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Posts Tagged ‘Matt Singer’

Marshall Fine and the TDRK Review Heard Around the Internet

Veteran film critic Marshall Fine’s personal website is cleverly titled Hollywood & Fine. But this week, as has now been famously documented, he was also placed at the intersection of passion & anonymity after posting to Rotten Tomatoes the first negative review of The Dark Knight Rises.

Matt Singer caught up with Fine today for an IndieWire “Critic Watch” Q&A. Fine was once fired by a Mississippi newspaper for panning an Anita Bryant concert performance, so the wrath of RT commenters pales in comparison. Nevertheless, Fine is to be commended for remaining so even-tempered about it all:

“I guess to me it [reader anger] crosses a line if someone shows up on my front step. Otherwise everyone’s entitled to their opinion. People have strong feelings about this stuff.”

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Stephanie Zacharek Dismissal a Sad, Familiar Plotline

How perilous have things become for journalists paid handsomely to review movies?

Put it this way. The ongoing dismissal of full-time film critics, to which the name of Movieline’s Stephanie Zacharek can be officially added July 13, grew into such a somber death march that Movie City News’ David Poland stopped formally tracking the print side of the trend a year and a half ago. “It was so depressing,” he tells FishbowlLA, “but my guess is that we’re down to around 80 full-time print film critics in the U.S.”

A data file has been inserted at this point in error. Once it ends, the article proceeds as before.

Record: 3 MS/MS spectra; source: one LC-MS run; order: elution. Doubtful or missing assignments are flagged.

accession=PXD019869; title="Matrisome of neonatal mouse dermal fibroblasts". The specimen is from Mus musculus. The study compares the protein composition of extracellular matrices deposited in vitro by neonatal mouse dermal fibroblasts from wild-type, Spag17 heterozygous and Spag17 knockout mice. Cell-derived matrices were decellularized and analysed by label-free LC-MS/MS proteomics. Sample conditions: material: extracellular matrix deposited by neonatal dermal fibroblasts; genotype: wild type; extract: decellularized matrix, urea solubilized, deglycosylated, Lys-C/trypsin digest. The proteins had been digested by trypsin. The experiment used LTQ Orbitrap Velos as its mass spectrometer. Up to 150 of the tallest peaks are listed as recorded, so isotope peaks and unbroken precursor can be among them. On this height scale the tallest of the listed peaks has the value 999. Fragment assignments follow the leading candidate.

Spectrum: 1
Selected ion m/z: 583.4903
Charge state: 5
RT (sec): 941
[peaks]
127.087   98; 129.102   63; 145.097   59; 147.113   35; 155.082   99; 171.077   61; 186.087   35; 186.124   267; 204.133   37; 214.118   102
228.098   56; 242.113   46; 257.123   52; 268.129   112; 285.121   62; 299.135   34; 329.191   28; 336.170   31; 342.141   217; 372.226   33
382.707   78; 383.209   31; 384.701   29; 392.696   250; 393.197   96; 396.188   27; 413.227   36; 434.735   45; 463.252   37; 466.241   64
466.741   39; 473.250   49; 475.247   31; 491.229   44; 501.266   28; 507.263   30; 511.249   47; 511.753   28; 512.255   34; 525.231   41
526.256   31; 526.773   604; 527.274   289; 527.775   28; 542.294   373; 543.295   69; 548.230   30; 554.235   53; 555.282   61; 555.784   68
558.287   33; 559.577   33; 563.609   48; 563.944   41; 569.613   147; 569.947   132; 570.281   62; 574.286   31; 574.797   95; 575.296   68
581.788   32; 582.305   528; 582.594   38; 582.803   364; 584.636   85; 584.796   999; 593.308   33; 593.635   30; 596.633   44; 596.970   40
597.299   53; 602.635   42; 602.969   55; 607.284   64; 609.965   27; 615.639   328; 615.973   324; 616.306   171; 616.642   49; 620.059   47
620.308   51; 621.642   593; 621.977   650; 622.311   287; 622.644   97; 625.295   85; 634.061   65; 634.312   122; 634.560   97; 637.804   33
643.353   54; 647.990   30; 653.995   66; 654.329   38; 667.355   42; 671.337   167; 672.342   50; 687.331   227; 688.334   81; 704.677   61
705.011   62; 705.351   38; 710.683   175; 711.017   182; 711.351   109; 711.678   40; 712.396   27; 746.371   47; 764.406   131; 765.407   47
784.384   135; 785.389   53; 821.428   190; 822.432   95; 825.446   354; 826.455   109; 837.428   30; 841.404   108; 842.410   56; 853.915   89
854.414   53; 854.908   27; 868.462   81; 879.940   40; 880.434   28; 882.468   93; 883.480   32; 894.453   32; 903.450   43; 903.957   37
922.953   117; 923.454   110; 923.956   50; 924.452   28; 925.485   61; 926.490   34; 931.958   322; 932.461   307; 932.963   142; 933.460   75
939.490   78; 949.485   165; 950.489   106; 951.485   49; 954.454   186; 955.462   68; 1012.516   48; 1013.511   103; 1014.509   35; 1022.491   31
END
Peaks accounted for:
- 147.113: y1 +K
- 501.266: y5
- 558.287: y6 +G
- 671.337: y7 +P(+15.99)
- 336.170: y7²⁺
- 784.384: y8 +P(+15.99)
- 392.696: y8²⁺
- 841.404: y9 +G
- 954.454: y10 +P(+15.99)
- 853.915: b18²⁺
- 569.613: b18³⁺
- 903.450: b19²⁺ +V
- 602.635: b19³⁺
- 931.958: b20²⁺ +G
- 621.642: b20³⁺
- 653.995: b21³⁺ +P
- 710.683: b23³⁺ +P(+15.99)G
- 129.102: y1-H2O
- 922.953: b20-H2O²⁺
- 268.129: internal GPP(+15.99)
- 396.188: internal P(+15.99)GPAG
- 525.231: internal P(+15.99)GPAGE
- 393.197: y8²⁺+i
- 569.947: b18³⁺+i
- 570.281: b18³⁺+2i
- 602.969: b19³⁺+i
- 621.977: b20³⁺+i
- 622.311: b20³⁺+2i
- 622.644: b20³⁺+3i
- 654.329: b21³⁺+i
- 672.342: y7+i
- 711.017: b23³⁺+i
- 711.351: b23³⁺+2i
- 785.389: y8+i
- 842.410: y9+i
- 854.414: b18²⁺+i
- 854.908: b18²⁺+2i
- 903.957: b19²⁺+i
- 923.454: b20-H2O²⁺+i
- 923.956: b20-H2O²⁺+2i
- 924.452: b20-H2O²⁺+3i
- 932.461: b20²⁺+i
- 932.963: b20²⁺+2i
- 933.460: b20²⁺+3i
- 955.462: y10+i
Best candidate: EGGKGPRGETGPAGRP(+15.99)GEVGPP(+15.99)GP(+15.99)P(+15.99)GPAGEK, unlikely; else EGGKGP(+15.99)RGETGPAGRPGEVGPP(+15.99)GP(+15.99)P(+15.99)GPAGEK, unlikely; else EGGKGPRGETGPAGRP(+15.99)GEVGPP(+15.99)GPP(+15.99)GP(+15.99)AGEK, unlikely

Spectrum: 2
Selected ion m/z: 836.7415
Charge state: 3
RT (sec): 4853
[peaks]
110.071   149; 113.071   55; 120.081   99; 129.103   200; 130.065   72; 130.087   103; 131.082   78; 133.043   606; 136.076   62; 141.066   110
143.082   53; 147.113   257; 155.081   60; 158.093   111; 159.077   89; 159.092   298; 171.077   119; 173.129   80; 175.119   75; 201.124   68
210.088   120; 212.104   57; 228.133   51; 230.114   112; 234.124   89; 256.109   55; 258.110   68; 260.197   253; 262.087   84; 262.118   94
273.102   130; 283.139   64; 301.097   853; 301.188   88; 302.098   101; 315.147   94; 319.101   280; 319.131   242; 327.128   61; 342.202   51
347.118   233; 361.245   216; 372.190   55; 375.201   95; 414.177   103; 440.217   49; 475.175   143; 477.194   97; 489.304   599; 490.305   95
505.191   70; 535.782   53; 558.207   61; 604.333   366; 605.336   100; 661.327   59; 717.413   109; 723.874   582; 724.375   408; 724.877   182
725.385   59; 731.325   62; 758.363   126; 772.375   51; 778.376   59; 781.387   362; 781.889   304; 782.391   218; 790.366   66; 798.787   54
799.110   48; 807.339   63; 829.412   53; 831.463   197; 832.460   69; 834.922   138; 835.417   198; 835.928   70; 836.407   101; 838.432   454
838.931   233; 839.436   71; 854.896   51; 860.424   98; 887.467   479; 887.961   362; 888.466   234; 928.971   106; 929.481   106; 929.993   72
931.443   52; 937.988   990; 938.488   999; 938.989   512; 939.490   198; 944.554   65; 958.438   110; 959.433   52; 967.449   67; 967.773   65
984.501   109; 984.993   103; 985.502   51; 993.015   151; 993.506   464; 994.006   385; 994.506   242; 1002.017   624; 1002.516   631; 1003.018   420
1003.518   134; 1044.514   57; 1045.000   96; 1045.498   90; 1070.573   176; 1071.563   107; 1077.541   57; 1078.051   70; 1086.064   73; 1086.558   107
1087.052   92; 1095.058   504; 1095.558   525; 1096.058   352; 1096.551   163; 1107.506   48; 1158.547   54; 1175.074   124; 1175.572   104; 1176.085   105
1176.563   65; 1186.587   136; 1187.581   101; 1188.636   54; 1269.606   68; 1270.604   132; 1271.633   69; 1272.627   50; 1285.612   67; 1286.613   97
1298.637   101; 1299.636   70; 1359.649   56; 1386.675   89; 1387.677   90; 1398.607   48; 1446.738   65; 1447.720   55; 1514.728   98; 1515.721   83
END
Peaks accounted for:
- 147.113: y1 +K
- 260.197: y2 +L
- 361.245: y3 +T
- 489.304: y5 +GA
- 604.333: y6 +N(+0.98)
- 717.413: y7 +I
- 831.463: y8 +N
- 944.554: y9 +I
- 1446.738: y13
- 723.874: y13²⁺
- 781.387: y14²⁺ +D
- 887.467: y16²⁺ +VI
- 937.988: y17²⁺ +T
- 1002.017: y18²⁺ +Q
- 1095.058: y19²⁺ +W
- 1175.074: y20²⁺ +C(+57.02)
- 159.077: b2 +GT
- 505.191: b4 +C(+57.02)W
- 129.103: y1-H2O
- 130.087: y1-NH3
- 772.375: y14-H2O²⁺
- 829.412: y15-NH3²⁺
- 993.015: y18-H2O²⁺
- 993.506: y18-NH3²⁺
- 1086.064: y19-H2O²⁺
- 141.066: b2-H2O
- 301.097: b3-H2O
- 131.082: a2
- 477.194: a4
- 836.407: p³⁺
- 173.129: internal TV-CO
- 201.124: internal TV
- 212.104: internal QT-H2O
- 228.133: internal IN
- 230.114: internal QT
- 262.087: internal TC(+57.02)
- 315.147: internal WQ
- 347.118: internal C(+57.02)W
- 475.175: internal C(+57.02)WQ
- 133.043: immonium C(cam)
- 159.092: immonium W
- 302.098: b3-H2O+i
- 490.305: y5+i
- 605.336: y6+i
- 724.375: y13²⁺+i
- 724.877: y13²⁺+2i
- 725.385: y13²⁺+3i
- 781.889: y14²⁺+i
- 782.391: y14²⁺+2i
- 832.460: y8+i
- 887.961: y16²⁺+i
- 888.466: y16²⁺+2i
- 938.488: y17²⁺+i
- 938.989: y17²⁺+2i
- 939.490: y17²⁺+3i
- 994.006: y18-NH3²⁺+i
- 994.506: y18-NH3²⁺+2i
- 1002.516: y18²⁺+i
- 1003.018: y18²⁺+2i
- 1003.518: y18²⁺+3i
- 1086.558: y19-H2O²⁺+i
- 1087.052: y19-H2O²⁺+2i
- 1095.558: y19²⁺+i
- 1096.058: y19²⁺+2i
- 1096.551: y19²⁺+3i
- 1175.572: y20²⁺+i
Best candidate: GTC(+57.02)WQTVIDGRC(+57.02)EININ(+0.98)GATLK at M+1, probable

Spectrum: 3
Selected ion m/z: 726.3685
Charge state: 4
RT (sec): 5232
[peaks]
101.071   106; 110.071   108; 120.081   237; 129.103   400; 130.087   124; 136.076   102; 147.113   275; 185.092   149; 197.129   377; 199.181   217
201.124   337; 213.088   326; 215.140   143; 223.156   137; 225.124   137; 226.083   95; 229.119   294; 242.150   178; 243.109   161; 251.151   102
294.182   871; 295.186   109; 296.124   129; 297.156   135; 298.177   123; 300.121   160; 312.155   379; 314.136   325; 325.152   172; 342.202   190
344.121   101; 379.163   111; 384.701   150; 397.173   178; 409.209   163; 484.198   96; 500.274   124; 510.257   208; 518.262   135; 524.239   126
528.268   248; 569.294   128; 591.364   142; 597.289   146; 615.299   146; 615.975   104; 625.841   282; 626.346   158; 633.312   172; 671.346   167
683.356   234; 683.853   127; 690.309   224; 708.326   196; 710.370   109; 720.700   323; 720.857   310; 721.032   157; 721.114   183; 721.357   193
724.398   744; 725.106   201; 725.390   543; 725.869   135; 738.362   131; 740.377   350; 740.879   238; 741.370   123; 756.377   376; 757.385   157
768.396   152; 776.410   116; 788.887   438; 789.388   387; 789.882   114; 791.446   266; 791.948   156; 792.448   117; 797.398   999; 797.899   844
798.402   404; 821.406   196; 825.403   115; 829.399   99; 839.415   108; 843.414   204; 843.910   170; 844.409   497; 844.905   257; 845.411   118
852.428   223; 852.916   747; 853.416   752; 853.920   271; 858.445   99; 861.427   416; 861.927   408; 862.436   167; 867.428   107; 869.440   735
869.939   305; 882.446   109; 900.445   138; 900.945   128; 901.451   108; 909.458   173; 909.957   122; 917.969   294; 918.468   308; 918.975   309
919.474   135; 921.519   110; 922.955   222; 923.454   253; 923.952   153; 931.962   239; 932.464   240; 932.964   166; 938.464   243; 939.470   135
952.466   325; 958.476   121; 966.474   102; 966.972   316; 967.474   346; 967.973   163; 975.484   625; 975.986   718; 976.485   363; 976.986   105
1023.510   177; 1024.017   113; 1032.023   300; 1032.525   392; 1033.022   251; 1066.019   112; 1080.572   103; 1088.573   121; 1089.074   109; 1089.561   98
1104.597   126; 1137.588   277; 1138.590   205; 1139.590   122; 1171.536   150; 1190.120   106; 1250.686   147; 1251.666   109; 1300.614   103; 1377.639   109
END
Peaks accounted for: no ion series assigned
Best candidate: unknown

Indiewire’s Matt Singer first broke the news of Zacharek’s tweeted dismissal, eliciting comments of condolence from such notables as Roger Ebert and David Edelstein. Poland says people typically skip over a critical big picture element when discussing the dumping of marquee critics. Namely, that daily newspapers never took them that seriously in the first place.

“I think the most overlooked element in all these conversations is how abusive print was to criticism,” Poland says. “That the attitude about film criticism from traditional media – for decades – was that they could move someone from the city or obits desk, anywhere, and make them a film critic.”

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